During the War of the Spanish Succession, the Presidi were claimed by the Emperor Charles VI, who conquered all of them save Porto Longone between 1708 and 1712. In Article 30 of the Treaty of Rastatt of 7 March 1714, France recognised Charles' claim, but no peace with Spain was forthcoming. The chief opponent of that peace was Elisabeth Farnese, queen of Philip V of Spain, who hoped to create an Italian principality for her son. Finally, by the Treaty of Vienna of 30 April 1725, Charles agreed to enfeoff Elisabeth's eldest son, Don Carlos, with the Duchy of Parma and Piacenza when he came of age.[d] In exchange, the Emperor Charles would retain the Presidi and Spain its rights in Piombino and Elba.[2] This situation was revised in 1733 by the Treaty of Turin (26 September), in which France and Sardinia allied themselves against the Holy Roman Empire and so agreed that Don Carlos should receive the Presidi together with the kingdoms of Naples and Sicily. Spain agreed to the same stipulations and joined the alliance against the emperor in the Treaty of El Escorial on 7 November.[9] During the subsequent War of the Polish Succession, Carlos conquered the Presidi and the south Italian realms. A preliminary peace signed in Vienna in October 1735 confirmed these conquests to him; this was finalised in the definitive Peace of Vienna of 18 November 1738,[2] ratified by Spain at Versailles in 1739.[3] In 1736, Carlos commissioned a work to demonstrate that the kings of Naples had sovereignty over the princes[e] of Piombino. The result, the 120-page Dritto della Corona di Napoli sopra Piombino,[f] was published around 1760.[10]

On 21 March 1801, by the Convention of Aranjuez, France and Spain agreed to establish the Kingdom of Etruria out of the old Grand Duchy of Tuscany and to award it the Principality of Piombino, while allowing France to annex the Tuscan part of Elba (Portoferraio). This fulfillment of these terms depended on the agreement of Naples.[11] On 28 March, following the defeat of his armies by the French during the War of the Second Coalition, King Ferdinand IV of Naples agreed, as part of the general settlement of the war, to cede the State of the Presidi, his rights on Elba (Porto Longone) and his claimed sovereignty over the Principality of Piombino to France on the understanding that they would be annexed to Tuscany to form the new Kingdom of Etruria. The formal cession of the Presidi took place on 10 October 1801.[3] Thereafter, its fate follows that of the rest of Tuscany.[2] Piombino, however, remained under the French.[3]

Notes[edit]

  1. ^ In Spanish it was the Estado de los Reales Presidios, in French État des Présides.
  2. ^ In Latin, in feudum nobile, ligium, et honorificum.
  3. ^ In Latin, Nec compraehensa videantur, sed omnino exclusa, et expresse excluduntur, Oppida, Castra, Portus, loca ac terrae agri senensis, videlicet et Portus herculis, Orbitellum, Thelamonium, mons Orizentalius, et Portus Sancti Stefani. . .
  4. ^ This was based on the assumption that his aged grand-uncle, Duke Antonio Farnese, would soon died; which he did in 1731.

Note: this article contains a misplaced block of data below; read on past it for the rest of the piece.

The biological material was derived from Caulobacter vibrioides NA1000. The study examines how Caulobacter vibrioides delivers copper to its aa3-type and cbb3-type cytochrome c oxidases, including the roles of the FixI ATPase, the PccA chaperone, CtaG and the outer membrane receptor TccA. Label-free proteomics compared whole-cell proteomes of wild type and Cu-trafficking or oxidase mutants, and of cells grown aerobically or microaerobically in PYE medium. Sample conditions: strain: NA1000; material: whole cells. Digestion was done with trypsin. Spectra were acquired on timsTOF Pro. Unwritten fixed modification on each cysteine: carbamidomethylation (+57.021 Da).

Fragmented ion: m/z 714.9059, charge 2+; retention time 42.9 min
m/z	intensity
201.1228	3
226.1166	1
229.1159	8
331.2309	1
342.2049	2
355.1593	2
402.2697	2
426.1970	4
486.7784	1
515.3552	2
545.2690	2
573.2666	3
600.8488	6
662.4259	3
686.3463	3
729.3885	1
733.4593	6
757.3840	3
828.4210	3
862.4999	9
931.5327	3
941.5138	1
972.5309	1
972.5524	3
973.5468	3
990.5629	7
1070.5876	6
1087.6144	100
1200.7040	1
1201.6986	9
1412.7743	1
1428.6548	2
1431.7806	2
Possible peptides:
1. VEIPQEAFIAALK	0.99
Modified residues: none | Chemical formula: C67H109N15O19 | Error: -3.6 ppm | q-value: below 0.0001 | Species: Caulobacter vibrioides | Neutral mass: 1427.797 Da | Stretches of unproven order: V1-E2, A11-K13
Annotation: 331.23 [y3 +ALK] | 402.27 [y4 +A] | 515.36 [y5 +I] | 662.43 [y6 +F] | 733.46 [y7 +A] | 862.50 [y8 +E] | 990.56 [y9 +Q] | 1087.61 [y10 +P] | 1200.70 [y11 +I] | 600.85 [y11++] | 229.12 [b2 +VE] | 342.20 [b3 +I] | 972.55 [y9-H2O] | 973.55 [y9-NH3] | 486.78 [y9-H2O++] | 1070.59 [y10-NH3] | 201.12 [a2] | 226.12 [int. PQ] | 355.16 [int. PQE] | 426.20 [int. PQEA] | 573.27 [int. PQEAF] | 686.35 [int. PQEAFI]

5. ^ They acquired this title in 1594.
  6. ^ In English, "Right of the Crown of Naples over Piombino".
  1. ^ a b Paoletti 2012, p. 69.
  2. ^ a b c d e Menning 1995, pp. 421–22.
  3. ^ a b c d Angiolini 2006, p. 171.
  4. ^ a b c Mallett & Shaw 2012, p. 280.
  5. ^ Tratado de Londres (1557)
  6. ^ a b Angiolini 2006, p. 172.
  7. ^ a b Braudel 1995, p. 105 and n. 14.
  8. ^ Braudel 1995, p. 85 n. 290. See transhumance.
  9. ^ Armstrong 1909, p. 152.
  10. ^ Abulafia 2010, pp. 154–55.
  11. ^ Berte-Langereau 1955, pp. 375–77.

References[edit]

  • Abulafia, David (2010). "The Mouse and the Elephant: Relations between the Kings of Naples and the Lordship of Piombino in the Fifteenth Century". In Paton, Bernadette; Law, John Easton. Communes and Despots in Medieval and Renaissance Italy. Ashgate. pp. 145–60. 
  • Angiolini, Franco (2006). "I presidios di Toscana: cadena de oro e llave y freno de Italia". In García Hernán, Enrique; Maffi, Davide. Guerra y sociedad en la monarquía hispánica: política, estrategia y cultura en la Europa moderna (1500–1700) 1. pp. 171–88. 
  • Armstrong, Edward (1909). "The Bourbon Governments in France and Spain II (1727–46)". In Ward, A. W.; Prothero, G. W.; Leathes, Stanley. The Cambridge Modern History, Volume VI: The Eighteenth Century. Cambridge University Press. pp. 145–67. 
  • Berte-Langereau, Jack (1955). "L'Espagne et le royaume d'Etrurie". Hispania 15 (60): 353–460. 
  • Braudel, Fernand (1995) [1966]. The Mediterranean and the Mediterranean World in the Age of Philip II, Volume 1. University of California Press. 
  • Caciagli, Giuseppe (1992). Lo Stato dei Presidi. Pontedera: Arnera. 
  • Mallett, Michael; Shaw, Christine (2012). The Italian Wars, 1494–1559. Pearson Education. 
  • Martin, Miguel A. (1976). "The Secret Clause: Britain and Spanish Ambitions in Italy 1712–31". European History Quarterly 6: 407–25. 
  • Menning, Ralph (1995). "Stato dei Presidi". In Frey, Linda; Frey, Marsha. The Treaties of the War of the Spanish Succession: An Historical and Critical Dictionary. Greenwood Publishing Group. pp. 421–22. ISBN 978-0-313-27884-6. 
  • Paoletti, Ciro (2012). "Italy, Piedmont and French Anti-Habsburg Strategy, 1690–1748". In Schneid, Frederick C. The Projection and Limitations of Imperial Powers, 1618–1850. Leiden: Brill. pp. 68–82. 
  • Romero García, Eladi (1986). "El señorío de Piombino: Un ejemplo de influencia institucional hispánica en la Italia del siglo XVI". Hispania 46 (164): 503–18.